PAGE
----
Elin Suleymanov walked through the University of Toledo in Ohio 21 years ago with a single suitcase and an empty wallet.
It was Suleymanov’s first night in America, and he had nowhere to stay.
Suleymanov spent many more nights in the country before becoming the ambassador of the Republic of Azerbaijan to the United States.
Azerbaijan is a small country on the western end of central Eurasia, bordering Iran, Russia, Armenia, Turkey and Georgia. Suleymanov is twice the age of his country, which regained independence from the Soviet Union in 1991.
He works in Washington, D.C., as ambassador but returned to the Midwest this week to meet with IU President Michael McRobbie, students and faculty in the hopes of strengthening the relationship between IU and Azerbaijan.
McRobbie sat down with Suleymanov to discuss the new School of Global and International Studies. SGIS will enhance the existing focus IU has on central Eurasian
studies, Suleymanov said.
“The focus of the University on central Eurasia is a trademark,” Suleymanov said. “The establishment of the SGIS program here could be an excellent addition. I hope it will be a very successful one.”
Suleymanov hopes to see growth in the cultural study of Azerbaijan and increased interest in study of the language. The Department of Central Eurasian Studies offers language study of 13 different central Eurasian nations, including Azerbaijan.
“The fame of this institution precedes it,” Suleymanov said. “I hope the teaching of the Azeri language will continue. I hope that the focus continues.”
Suleymanov said he would encourage students to travel while they study at IU.
“It is easy to get stuck in a daily routine,” Suleymanov said. “You can learn a lot from the books, but you can’t learn everything.”
American students could particularly benefit from studying the political history of Azerbaijan, Suleymanov said.
The nation has experienced ongoing conflict with western neighbor Armenia regarding Armenian territory that is internationally recognized as Azerbaijan’s.
“We all want to believe in the United Nations,” Suleymanov said. “For the younger students, vision matters.”
The nation is a model for other post-Soviet nations since it is led with an open mind, Suleymanov said.
“The perception of independence is very important to us,” Suleymanov said. “We have very good will towards the West and the U.S. ... We’re ready to be apart of the global community.”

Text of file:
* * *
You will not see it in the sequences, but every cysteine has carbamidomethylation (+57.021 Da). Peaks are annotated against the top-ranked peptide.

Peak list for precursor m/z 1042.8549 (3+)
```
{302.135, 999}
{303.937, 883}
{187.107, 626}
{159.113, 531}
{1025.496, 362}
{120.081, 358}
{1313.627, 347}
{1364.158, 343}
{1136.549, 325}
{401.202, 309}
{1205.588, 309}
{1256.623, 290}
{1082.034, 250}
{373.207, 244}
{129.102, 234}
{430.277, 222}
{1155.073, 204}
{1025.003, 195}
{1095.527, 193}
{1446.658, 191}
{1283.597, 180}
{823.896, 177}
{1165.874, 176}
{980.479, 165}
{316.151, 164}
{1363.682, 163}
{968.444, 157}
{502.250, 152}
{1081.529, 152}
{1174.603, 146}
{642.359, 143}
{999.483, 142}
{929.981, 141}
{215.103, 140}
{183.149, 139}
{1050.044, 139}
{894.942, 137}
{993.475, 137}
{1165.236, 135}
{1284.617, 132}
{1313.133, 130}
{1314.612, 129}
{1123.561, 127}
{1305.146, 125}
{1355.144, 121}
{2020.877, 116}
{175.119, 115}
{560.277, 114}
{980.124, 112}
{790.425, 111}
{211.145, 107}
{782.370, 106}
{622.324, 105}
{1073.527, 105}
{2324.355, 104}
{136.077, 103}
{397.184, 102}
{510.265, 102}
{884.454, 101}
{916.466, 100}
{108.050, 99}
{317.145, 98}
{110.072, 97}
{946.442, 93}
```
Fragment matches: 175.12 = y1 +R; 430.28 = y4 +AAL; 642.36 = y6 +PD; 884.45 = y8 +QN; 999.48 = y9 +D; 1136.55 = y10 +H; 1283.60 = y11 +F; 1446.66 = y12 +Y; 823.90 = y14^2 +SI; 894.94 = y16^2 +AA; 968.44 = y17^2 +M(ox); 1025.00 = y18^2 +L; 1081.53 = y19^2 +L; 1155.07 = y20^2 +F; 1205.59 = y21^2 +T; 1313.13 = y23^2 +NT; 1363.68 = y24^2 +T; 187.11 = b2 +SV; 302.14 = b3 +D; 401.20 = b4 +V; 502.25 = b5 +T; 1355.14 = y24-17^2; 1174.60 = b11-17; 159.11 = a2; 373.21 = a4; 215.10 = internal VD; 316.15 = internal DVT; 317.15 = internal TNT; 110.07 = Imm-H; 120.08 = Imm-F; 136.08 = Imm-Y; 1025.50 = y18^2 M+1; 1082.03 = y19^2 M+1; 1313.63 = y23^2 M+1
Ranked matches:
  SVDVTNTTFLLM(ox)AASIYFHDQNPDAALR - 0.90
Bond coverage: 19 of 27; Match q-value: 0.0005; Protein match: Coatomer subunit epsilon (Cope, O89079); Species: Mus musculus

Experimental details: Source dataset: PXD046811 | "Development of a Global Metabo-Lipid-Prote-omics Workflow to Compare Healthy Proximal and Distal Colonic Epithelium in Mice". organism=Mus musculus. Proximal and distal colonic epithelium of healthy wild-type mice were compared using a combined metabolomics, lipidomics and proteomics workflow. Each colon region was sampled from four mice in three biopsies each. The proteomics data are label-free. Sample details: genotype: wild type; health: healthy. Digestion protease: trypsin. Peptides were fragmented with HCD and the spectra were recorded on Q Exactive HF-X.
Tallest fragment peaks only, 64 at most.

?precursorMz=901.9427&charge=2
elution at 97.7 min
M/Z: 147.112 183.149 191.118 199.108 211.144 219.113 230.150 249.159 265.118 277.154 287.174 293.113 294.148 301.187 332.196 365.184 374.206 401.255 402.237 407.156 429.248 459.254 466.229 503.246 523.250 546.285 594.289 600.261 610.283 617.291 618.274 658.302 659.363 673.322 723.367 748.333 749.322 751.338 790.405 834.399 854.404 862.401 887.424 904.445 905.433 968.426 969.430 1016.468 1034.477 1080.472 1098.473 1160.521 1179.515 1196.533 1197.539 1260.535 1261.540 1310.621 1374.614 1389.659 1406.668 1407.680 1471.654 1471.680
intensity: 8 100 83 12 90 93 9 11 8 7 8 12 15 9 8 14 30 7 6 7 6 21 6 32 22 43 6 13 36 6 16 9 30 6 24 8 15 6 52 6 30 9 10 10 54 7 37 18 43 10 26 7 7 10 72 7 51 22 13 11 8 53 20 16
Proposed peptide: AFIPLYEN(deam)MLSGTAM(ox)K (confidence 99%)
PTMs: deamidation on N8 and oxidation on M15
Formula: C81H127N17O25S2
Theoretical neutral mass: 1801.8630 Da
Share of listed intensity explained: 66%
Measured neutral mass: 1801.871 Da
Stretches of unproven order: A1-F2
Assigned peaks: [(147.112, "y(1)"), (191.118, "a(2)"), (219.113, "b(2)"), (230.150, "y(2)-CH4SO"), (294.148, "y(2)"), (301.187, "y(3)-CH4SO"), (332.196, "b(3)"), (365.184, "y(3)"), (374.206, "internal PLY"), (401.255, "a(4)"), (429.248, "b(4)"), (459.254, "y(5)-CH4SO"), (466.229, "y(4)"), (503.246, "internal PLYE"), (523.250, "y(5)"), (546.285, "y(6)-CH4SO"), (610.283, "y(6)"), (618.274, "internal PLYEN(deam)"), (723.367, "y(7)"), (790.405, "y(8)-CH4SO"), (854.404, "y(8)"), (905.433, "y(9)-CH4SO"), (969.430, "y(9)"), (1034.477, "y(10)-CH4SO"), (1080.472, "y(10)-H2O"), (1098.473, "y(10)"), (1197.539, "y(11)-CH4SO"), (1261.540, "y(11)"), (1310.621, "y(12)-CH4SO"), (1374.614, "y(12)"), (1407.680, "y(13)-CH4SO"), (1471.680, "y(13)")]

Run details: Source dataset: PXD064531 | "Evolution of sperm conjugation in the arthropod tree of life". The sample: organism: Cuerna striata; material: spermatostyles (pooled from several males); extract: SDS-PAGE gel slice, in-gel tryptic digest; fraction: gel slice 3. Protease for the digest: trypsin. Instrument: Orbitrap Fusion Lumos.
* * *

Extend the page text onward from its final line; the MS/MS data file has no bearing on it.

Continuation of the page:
Azerbaijan is predominately Muslim, but the country welcomes all faiths with synagogues and churches.
“Violence should not be the future for Muslim countries,” Suleymanov said. “You have normalcy, which people need to build on.”
Russian culture carried over from former Soviet Union occupation enriches the nation, Suleymanov said.
“Azerbaijan is a confident, independent nation,” Suleymanov said. “We welcome Russian influence and presence in terms of culture and economic relationships.”
He hopes that as IU students learn more about the Azerbaijani language and culture, his own people develop perceptions of America similar to his own in 1992.
On that first night in America, he walked into the country knowing no one and having nothing. The actions of one woman remain as one of Suleymanov’s most vivid memories.
Janice, a volunteer in the international office at the University of Toledo in Ohio, took one look at Suleymanov before offering him a place to stay.
Suleymanov spent that night with a Russian woman and a Bulgarian man at Janice’s home. Janice helped all of the international students arrange housing and bank accounts the next day.
“My first memory of America is a stranger saying to me, come and stay at my home,” Suleymanov said. “She basically exemplified the kindness of people.”
He said he hopes Azerbaijani will visit the Midwest and experience its welcoming spirit.
“I hope people come to places like Indiana and Ohio,” Suleymanov said. “That is what people need to know more about America, how kind people are.”
Follow reporter Hannah Alani on Twitter @hannahalani.